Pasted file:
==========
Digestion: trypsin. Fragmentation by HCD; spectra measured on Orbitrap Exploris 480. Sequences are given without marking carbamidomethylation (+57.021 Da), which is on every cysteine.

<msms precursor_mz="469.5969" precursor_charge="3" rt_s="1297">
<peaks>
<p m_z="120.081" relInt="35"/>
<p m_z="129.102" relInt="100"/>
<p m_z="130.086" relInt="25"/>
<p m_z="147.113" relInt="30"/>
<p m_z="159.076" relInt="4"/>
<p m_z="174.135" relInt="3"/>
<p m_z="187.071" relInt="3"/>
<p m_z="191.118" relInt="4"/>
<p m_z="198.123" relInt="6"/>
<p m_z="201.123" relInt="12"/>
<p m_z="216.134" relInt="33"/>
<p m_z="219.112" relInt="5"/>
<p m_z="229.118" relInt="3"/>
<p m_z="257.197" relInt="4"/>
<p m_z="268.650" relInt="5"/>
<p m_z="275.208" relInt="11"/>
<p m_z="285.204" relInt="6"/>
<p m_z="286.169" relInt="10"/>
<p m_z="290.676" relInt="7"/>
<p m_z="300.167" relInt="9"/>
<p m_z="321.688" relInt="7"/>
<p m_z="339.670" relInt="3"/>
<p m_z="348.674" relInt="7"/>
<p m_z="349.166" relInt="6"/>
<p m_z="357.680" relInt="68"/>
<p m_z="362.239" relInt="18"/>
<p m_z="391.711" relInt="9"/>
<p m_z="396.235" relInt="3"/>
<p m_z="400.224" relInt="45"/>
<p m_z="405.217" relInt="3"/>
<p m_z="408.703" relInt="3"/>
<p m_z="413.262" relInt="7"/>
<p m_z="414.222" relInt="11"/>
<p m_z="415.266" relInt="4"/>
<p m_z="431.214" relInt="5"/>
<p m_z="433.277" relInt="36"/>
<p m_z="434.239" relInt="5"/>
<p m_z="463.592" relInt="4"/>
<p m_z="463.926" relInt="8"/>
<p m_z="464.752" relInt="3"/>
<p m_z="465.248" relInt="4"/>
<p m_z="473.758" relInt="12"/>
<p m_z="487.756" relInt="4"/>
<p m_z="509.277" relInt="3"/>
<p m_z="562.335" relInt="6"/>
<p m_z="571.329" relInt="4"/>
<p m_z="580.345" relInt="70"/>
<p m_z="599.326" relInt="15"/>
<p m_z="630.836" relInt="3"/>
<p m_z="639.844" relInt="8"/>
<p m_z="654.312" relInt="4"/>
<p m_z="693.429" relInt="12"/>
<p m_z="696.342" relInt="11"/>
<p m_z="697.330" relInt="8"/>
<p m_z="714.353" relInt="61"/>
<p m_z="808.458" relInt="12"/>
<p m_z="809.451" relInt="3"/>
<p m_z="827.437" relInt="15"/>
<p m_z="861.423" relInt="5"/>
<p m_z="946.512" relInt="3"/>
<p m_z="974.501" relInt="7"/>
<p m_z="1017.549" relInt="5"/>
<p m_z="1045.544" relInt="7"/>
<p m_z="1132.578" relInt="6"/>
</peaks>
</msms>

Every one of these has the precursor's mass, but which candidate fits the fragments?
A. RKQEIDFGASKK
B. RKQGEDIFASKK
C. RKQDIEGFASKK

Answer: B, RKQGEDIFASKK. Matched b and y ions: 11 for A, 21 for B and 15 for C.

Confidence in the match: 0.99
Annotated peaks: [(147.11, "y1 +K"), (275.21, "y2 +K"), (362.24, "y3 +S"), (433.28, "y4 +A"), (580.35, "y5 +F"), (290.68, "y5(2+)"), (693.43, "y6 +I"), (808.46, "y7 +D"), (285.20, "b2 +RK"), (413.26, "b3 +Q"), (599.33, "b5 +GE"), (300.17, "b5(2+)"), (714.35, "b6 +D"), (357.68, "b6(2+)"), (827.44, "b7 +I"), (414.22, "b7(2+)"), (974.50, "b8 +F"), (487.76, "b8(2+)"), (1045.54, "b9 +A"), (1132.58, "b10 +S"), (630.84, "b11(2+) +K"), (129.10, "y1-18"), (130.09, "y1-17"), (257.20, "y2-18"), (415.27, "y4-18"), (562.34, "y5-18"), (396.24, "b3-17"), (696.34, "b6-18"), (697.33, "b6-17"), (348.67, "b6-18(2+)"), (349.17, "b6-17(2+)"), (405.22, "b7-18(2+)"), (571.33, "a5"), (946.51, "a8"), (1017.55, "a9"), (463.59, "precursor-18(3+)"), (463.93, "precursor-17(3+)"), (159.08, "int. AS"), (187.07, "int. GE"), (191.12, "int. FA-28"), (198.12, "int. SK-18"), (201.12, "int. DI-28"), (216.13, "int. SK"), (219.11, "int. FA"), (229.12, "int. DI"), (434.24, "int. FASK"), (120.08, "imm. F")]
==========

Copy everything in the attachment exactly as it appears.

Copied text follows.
Digestion: trypsin. Fragmentation by HCD; spectra measured on Orbitrap Exploris 480. Sequences are given without marking carbamidomethylation (+57.021 Da), which is on every cysteine.

<msms precursor_mz="469.5969" precursor_charge="3" rt_s="1297">
<peaks>
<p m_z="120.081" relInt="35"/>
<p m_z="129.102" relInt="100"/>
<p m_z="130.086" relInt="25"/>
<p m_z="147.113" relInt="30"/>
<p m_z="159.076" relInt="4"/>
<p m_z="174.135" relInt="3"/>
<p m_z="187.071" relInt="3"/>
<p m_z="191.118" relInt="4"/>
<p m_z="198.123" relInt="6"/>
<p m_z="201.123" relInt="12"/>
<p m_z="216.134" relInt="33"/>
<p m_z="219.112" relInt="5"/>
<p m_z="229.118" relInt="3"/>
<p m_z="257.197" relInt="4"/>
<p m_z="268.650" relInt="5"/>
<p m_z="275.208" relInt="11"/>
<p m_z="285.204" relInt="6"/>
<p m_z="286.169" relInt="10"/>
<p m_z="290.676" relInt="7"/>
<p m_z="300.167" relInt="9"/>
<p m_z="321.688" relInt="7"/>
<p m_z="339.670" relInt="3"/>
<p m_z="348.674" relInt="7"/>
<p m_z="349.166" relInt="6"/>
<p m_z="357.680" relInt="68"/>
<p m_z="362.239" relInt="18"/>
<p m_z="391.711" relInt="9"/>
<p m_z="396.235" relInt="3"/>
<p m_z="400.224" relInt="45"/>
<p m_z="405.217" relInt="3"/>
<p m_z="408.703" relInt="3"/>
<p m_z="413.262" relInt="7"/>
<p m_z="414.222" relInt="11"/>
<p m_z="415.266" relInt="4"/>
<p m_z="431.214" relInt="5"/>
<p m_z="433.277" relInt="36"/>
<p m_z="434.239" relInt="5"/>
<p m_z="463.592" relInt="4"/>
<p m_z="463.926" relInt="8"/>
<p m_z="464.752" relInt="3"/>
<p m_z="465.248" relInt="4"/>
<p m_z="473.758" relInt="12"/>
<p m_z="487.756" relInt="4"/>
<p m_z="509.277" relInt="3"/>
<p m_z="562.335" relInt="6"/>
<p m_z="571.329" relInt="4"/>
<p m_z="580.345" relInt="70"/>
<p m_z="599.326" relInt="15"/>
<p m_z="630.836" relInt="3"/>
<p m_z="639.844" relInt="8"/>
<p m_z="654.312" relInt="4"/>
<p m_z="693.429" relInt="12"/>
<p m_z="696.342" relInt="11"/>
<p m_z="697.330" relInt="8"/>
<p m_z="714.353" relInt="61"/>
<p m_z="808.458" relInt="12"/>
<p m_z="809.451" relInt="3"/>
<p m_z="827.437" relInt="15"/>
<p m_z="861.423" relInt="5"/>
<p m_z="946.512" relInt="3"/>
<p m_z="974.501" relInt="7"/>
<p m_z="1017.549" relInt="5"/>
<p m_z="1045.544" relInt="7"/>
<p m_z="1132.578" relInt="6"/>
</peaks>
</msms>

Every one of these has the precursor's mass, but which candidate fits the fragments?
A. RKQEIDFGASKK
B. RKQGEDIFASKK
C. RKQDIEGFASKK

Answer: B, RKQGEDIFASKK. Matched b and y ions: 11 for A, 21 for B and 15 for C.

Confidence in the match: 0.99
Annotated peaks: [(147.11, "y1 +K"), (275.21, "y2 +K"), (362.24, "y3 +S"), (433.28, "y4 +A"), (580.35, "y5 +F"), (290.68, "y5(2+)"), (693.43, "y6 +I"), (808.46, "y7 +D"), (285.20, "b2 +RK"), (413.26, "b3 +Q"), (599.33, "b5 +GE"), (300.17, "b5(2+)"), (714.35, "b6 +D"), (357.68, "b6(2+)"), (827.44, "b7 +I"), (414.22, "b7(2+)"), (974.50, "b8 +F"), (487.76, "b8(2+)"), (1045.54, "b9 +A"), (1132.58, "b10 +S"), (630.84, "b11(2+) +K"), (129.10, "y1-18"), (130.09, "y1-17"), (257.20, "y2-18"), (415.27, "y4-18"), (562.34, "y5-18"), (396.24, "b3-17"), (696.34, "b6-18"), (697.33, "b6-17"), (348.67, "b6-18(2+)"), (349.17, "b6-17(2+)"), (405.22, "b7-18(2+)"), (571.33, "a5"), (946.51, "a8"), (1017.55, "a9"), (463.59, "precursor-18(3+)"), (463.93, "precursor-17(3+)"), (159.08, "int. AS"), (187.07, "int. GE"), (191.12, "int. FA-28"), (198.12, "int. SK-18"), (201.12, "int. DI-28"), (216.13, "int. SK"), (219.11, "int. FA"), (229.12, "int. DI"), (434.24, "int. FASK"), (120.08, "imm. F")]